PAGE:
With everyone involved as a team, we become highly motivated to get in early each day fight the commercial hard times of business then. We had to suffer the deprivation of long hours for less reward, but with a plan and feedback system it made it so much easier.  At times, I admit, we did feel like it could have been easier to take the hit and just close it down, when it got worse before it got better.  At least then everyone would have a redundancy package to ride it all out.  But looking back now it did not seem that bad and it was worth it.


The initial 6 month mandate and window we worked to for pending recovery did not come for over a year as we cycled our strategy again by merging business to and from other organic brands.


In the end the strategy proved successful as the turnaround began more than a year later. But we had retained our capability and could to take up the slack with a highly efficient operation and network, as business growth returned.


As an aside I am proud to be able to say in that time as we moved things around to stay vital we managed to retain all our key resources and facilities with one exception, being one of our best sales guys who took a package and went on to become Captain and Coach of the Brisbane Lions Football club.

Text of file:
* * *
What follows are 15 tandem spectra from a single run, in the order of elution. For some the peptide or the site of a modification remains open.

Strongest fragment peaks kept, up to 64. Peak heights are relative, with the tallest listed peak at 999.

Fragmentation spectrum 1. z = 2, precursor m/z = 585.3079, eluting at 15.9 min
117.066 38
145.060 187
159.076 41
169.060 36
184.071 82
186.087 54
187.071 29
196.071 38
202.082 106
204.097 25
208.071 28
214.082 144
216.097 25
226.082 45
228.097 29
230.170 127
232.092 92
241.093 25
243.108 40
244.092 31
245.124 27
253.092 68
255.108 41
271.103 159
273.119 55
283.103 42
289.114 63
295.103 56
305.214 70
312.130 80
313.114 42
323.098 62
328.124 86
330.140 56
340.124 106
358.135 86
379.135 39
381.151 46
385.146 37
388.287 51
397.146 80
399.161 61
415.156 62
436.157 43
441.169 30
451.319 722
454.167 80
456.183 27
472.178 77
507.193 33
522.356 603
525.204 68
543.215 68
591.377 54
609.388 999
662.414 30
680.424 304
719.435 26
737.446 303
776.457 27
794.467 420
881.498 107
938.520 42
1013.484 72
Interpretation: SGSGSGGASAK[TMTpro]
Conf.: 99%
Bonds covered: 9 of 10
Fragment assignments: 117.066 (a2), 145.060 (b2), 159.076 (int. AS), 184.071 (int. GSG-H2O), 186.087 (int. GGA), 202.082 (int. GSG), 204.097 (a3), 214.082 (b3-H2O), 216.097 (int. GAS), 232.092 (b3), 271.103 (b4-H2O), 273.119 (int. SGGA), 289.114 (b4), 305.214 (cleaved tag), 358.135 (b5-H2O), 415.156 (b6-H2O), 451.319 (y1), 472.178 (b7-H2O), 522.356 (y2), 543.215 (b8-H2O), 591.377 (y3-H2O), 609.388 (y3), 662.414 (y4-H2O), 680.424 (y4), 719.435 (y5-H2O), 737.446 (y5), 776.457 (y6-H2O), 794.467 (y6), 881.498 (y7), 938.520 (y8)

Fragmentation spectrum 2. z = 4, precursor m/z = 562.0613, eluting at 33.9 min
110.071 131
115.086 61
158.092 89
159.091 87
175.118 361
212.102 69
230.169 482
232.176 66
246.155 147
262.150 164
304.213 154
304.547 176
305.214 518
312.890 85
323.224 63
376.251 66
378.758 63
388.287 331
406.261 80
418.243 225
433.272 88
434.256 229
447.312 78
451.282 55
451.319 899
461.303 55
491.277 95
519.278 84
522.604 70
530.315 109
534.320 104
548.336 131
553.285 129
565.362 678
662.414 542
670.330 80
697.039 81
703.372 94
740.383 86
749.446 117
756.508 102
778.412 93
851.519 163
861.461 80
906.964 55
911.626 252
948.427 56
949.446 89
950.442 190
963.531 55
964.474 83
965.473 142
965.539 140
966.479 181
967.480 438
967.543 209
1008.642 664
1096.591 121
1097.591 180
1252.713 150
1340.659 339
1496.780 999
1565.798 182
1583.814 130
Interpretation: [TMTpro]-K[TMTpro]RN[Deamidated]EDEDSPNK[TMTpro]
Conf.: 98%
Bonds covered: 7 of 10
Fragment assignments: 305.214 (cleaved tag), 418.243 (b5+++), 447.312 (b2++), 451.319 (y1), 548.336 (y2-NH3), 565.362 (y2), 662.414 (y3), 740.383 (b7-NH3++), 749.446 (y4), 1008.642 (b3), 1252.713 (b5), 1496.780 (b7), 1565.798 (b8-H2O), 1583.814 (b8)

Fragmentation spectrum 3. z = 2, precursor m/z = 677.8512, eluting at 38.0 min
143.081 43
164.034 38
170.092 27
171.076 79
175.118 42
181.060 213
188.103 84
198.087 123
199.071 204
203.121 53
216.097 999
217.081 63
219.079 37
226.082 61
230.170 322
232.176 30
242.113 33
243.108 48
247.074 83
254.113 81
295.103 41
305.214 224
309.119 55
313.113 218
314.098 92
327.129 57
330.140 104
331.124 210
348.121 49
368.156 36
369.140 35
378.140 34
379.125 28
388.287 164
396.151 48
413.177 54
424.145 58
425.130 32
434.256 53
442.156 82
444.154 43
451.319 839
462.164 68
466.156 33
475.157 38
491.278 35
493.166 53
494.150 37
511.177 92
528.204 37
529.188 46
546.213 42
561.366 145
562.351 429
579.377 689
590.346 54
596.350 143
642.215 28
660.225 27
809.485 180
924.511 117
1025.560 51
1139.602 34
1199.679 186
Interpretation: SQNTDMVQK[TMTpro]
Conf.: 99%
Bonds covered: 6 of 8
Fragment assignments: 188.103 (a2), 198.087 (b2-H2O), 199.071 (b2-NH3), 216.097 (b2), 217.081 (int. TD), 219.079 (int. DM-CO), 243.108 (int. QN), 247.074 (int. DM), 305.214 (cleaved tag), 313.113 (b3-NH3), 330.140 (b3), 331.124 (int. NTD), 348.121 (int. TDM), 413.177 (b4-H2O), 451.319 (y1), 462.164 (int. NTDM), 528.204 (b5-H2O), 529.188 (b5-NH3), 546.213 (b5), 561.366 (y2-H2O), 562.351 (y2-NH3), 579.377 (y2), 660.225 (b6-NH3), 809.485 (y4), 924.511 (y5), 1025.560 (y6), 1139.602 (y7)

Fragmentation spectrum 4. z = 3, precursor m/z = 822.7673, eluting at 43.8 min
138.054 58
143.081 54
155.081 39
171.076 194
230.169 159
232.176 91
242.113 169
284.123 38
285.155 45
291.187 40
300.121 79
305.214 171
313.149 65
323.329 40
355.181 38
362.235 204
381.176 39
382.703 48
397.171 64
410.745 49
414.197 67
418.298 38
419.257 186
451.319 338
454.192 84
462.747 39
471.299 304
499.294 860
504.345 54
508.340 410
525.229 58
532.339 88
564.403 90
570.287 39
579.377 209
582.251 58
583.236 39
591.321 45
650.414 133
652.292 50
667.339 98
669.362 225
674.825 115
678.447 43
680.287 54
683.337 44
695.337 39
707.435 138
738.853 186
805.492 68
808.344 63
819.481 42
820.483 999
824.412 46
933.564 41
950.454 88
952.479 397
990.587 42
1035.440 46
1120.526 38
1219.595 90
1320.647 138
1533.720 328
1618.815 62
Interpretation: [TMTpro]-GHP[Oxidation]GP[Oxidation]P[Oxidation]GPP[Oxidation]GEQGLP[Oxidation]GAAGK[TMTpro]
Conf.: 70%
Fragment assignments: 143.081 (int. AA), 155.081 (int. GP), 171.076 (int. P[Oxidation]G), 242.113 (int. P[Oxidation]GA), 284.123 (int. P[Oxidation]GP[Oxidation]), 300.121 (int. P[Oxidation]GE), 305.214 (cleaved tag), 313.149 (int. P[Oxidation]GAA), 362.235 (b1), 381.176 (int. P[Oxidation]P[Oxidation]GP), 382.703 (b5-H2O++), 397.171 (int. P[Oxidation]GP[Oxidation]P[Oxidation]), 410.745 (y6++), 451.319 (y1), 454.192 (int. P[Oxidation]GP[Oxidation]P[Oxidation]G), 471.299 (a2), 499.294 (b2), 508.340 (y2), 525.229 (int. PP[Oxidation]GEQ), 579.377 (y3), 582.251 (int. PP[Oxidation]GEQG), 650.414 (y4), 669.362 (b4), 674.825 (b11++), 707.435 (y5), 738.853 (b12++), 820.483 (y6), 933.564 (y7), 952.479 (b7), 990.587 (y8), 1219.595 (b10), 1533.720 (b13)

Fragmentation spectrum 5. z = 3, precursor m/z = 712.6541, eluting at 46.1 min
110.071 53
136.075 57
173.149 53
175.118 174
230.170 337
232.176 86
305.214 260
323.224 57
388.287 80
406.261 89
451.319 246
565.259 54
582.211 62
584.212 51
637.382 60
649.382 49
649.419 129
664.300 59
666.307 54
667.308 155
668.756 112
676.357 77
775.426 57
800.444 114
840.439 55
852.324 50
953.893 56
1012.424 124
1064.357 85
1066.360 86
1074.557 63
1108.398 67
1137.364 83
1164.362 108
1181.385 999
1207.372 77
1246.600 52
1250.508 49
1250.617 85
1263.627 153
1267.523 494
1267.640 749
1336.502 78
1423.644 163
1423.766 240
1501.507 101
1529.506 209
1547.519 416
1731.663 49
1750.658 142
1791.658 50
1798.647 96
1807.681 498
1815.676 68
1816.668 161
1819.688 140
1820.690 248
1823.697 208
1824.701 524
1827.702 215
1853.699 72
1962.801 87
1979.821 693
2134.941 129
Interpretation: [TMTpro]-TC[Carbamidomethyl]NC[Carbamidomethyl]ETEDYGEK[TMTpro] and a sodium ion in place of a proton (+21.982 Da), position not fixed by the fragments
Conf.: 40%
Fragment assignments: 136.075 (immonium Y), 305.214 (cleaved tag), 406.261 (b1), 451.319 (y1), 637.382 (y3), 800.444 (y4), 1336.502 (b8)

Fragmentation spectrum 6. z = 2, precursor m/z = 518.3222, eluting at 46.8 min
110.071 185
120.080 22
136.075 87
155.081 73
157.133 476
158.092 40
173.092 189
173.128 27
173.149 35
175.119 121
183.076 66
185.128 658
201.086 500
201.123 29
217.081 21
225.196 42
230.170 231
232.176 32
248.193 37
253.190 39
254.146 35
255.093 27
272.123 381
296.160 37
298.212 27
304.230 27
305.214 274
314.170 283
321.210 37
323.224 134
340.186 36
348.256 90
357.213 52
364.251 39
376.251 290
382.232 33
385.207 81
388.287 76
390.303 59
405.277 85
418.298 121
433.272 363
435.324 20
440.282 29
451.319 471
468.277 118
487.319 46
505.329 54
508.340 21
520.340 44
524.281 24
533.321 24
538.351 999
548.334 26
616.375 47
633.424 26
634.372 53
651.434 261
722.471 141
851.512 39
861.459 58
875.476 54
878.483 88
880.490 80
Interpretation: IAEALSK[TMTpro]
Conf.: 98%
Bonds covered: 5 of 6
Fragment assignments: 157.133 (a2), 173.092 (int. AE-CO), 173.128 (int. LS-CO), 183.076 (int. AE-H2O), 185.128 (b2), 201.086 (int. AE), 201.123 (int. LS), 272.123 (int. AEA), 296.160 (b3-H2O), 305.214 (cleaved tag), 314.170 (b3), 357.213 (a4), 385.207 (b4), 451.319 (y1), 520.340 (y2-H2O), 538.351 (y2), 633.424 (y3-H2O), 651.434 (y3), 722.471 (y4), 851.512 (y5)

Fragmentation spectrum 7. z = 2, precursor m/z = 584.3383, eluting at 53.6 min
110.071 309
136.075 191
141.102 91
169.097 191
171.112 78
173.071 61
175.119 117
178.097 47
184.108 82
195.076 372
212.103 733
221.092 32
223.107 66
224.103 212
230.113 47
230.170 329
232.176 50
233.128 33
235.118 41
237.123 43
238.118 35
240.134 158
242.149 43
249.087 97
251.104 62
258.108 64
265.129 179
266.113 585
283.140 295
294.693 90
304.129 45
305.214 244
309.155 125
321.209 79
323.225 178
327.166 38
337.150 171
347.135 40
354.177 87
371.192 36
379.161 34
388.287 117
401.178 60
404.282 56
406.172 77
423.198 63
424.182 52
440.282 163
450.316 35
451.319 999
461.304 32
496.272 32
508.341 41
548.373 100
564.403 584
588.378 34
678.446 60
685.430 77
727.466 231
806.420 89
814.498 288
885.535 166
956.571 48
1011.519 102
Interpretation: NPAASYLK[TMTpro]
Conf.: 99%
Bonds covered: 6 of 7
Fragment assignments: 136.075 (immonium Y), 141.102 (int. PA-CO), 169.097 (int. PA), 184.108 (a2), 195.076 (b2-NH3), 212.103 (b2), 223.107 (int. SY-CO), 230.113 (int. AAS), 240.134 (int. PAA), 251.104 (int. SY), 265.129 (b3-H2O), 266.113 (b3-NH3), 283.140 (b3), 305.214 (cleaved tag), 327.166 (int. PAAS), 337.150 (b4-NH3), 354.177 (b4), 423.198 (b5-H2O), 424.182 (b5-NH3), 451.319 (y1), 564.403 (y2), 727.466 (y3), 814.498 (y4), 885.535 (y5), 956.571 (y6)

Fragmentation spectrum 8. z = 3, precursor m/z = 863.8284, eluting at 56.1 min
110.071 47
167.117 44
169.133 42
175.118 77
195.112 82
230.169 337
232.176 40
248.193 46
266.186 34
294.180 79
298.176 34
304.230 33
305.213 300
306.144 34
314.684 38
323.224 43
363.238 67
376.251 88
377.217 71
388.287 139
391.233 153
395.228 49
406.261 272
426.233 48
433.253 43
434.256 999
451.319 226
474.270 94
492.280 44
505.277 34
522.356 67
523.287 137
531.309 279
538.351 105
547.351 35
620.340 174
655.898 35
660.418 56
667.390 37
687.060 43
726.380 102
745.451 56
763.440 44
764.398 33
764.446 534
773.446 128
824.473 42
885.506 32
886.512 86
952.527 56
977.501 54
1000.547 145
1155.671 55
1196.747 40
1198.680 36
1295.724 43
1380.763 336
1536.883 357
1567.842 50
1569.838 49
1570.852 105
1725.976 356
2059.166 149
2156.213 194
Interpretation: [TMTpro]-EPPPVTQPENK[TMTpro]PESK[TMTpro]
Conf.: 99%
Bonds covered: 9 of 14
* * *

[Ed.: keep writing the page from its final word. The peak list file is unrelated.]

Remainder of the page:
Business is now more investment driven with risk and core captivity of business operations and supply chains much flatter and customer centric. Non-core services too, are already cut to the bone and delivered on shared services or outsource models.  Labour markets too are quite different to 1980’s. But regardless of how the business is organized and controlled, knowledge skills, relationships and culture are still the imperatives that bind to create a business delivery capability. And that takes significant investment get and keep.